My Bumpy Journey to Mommyhood
I wrote my first journal entry after my husband and I seriously attempted reproducing. I say seriously because sex came with a strategy: to “do it” during the prime time of the month and succumbing to those myths-or-methods like putting your legs in the air post doing the deed.
In a way, the whole thing was comical. It was also scary. What if our attempts were unsuccessful? I didn’t want to fail.
I’ve always loved to write. Writing is what originally led me to my former TV career. I’ve written during my best of times…and worst. And so, as a free form of therapy, I turned to my laptop, documenting my adventure getting pregnant.
Well, apparently the legs-in-the-air thing worked and we got pregnant pretty quick. Within seconds of finding out I was pregnant, I went from feeling anxious trying to get pregnant to becoming a totally neurotic mother-to-be. All I wanted was a baby, and now that it was happening, I craved perfection. Someone really should have told me pregnancy could be far from.
I OBSESSED over my every move. I didn’t want to screw anything up. I was determined to follow every single solitary pregnancy rule. I wouldn’t eat certain foods; I’d drink tons of water; and I’d ONLY sleep on my left side. (It’s said it’s the safest sleep position for your precious embryo.) And because I became a psycho crazy pregnant lady, I continued writing, turning to my laptop to express my deepest thoughts, feelings, and emotions.
Writing became my vice. I wrote about everything. I wrote about the first time I heard my baby’s fetal heartbeat. I wrote about my pregnancy symptoms. I wrote about the conversations I’d have with my belly. And I even wrote about our European babymoon. Who would have thought my first trip to Italy would consist of no wine? And just days after walking the hundreds of steps to the top of the Duomo, my fast track of flawlessness turned upside down.
At 20 weeks pregnant, I was diagnosed with complete placenta previa. My doctor told me my life was at risk, my baby’s life was at risk, and that I’d likely bleed, be hospitalized, be put on bed rest, and birth a preemie via c-section. Well, all the above happened, and I documented every single thing. In many ways my laptop became my BFF. I was able to express myself openly without judgment.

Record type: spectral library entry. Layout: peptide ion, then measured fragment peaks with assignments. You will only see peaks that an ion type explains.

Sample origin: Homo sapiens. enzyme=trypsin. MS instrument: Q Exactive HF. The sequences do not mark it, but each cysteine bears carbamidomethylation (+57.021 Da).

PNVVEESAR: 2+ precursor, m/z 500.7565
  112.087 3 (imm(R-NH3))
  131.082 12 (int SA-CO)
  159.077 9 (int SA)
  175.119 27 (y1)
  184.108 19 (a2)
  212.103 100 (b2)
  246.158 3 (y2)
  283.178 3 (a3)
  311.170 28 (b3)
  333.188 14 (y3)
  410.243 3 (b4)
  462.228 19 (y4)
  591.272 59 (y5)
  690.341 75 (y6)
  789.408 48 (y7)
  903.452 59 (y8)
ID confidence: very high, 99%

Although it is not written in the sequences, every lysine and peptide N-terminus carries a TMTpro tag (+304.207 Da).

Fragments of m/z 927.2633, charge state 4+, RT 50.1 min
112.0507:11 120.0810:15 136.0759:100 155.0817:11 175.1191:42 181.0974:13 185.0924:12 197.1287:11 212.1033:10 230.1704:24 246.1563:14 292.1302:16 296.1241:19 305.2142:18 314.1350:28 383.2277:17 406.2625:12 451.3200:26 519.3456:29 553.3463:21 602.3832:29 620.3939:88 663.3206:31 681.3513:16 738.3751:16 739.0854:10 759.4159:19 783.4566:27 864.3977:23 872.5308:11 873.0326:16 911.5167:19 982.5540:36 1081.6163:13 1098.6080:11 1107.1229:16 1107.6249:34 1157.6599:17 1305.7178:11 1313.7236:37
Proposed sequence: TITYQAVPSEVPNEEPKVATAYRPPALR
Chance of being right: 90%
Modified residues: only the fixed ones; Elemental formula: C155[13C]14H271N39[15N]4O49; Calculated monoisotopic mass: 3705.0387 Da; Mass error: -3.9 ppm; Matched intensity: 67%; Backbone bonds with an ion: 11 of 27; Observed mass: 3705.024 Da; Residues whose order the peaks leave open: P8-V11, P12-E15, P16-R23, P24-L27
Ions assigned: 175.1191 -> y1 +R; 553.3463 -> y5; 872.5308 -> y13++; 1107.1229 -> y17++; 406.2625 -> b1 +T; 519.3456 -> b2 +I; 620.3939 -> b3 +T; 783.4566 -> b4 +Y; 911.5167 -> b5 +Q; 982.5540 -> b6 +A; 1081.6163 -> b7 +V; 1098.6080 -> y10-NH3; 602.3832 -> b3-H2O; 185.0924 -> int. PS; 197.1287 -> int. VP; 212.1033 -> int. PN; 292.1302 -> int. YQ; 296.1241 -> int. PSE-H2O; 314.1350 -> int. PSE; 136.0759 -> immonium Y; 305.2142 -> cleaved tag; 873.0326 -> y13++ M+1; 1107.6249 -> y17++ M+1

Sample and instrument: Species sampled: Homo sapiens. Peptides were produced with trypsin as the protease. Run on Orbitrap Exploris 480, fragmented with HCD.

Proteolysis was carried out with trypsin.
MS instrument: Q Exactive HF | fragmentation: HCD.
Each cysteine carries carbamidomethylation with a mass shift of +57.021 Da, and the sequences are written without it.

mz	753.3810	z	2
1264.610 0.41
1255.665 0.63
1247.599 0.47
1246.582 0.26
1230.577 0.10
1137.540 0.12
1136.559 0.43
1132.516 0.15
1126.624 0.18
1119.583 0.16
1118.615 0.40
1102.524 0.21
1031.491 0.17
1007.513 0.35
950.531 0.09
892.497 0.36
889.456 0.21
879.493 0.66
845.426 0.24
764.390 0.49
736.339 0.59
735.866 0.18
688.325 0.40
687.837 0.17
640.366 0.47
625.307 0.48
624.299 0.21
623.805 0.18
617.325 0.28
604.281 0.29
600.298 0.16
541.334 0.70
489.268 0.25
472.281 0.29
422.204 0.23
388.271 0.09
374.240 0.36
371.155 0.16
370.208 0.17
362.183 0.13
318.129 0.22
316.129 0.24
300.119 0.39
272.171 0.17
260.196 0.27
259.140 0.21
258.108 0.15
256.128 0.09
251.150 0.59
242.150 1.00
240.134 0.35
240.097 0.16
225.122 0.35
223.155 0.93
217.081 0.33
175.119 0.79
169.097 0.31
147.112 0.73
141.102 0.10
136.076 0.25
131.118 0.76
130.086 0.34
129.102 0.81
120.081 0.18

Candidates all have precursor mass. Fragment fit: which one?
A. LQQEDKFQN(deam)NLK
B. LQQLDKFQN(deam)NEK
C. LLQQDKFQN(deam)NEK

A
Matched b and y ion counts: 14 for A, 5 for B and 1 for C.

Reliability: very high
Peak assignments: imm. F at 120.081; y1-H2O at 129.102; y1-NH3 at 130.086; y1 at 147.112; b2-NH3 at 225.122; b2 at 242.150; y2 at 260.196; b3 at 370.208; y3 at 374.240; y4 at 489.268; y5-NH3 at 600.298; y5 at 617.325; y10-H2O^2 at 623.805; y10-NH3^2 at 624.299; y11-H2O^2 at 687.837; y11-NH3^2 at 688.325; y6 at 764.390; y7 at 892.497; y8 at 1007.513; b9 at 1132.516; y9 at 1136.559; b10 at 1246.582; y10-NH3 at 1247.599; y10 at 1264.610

My 4 pound 11 ounce son was born six weeks early, but he arrived perfect. My rocky pregnancy had resulted in something right: giving me the most beautiful, wonderful, blessed baby in the entire world. (And I’m 100% biased.) I vividly recall kangaroo’ing with my son in the NICU two days after he was born. It was the first time I had the chance to really truly snuggle my son skin-to-skin. My heart overflowed with emotion. Life before my little man was only life leading up to him. I remember that moment as if it were yesterday. The love I never thought existed was so deep it hurt. I wrote about that too.
By the time I had documented TTC (Google the acronym), my bumpy pregnancy, and my son’s stay in the NICU, I had an epiphany: to divulge my diary.
Many women are under the impression that pregnancy is perfect. We see perfect pregnancies in the movies, beautiful bellies on Facebook, and picturesque baby showers. (BTW, my shower was in the hospital.) Anyway, the reality is that pregnancy is unpredictable and full of unknowns.
I published my journal because I want women to know they are not alone. I want women to know that imperfection is OK. And I want women to know the roller-coaster ride of pregnancy is totally worth it. Once you become a mom, everything else in your life becomes secondary. A bumpy ride can still be a beautiful experience.
And so I’ve put it all out there: my tell-all, personal, completely candid story, unchanged from when I wrote it in real-time. All I ask of you is one thing: please read with a kind, open, compassionate heart.
I hope Expecting Perfect: My Bumpy Journey to Mommyhood will help someone like myself; someone eager and excited to assume the greatest most rewarding title in the world: mom.
Foreword written by Dr. JulieAnn Heathcott, my OBGYN.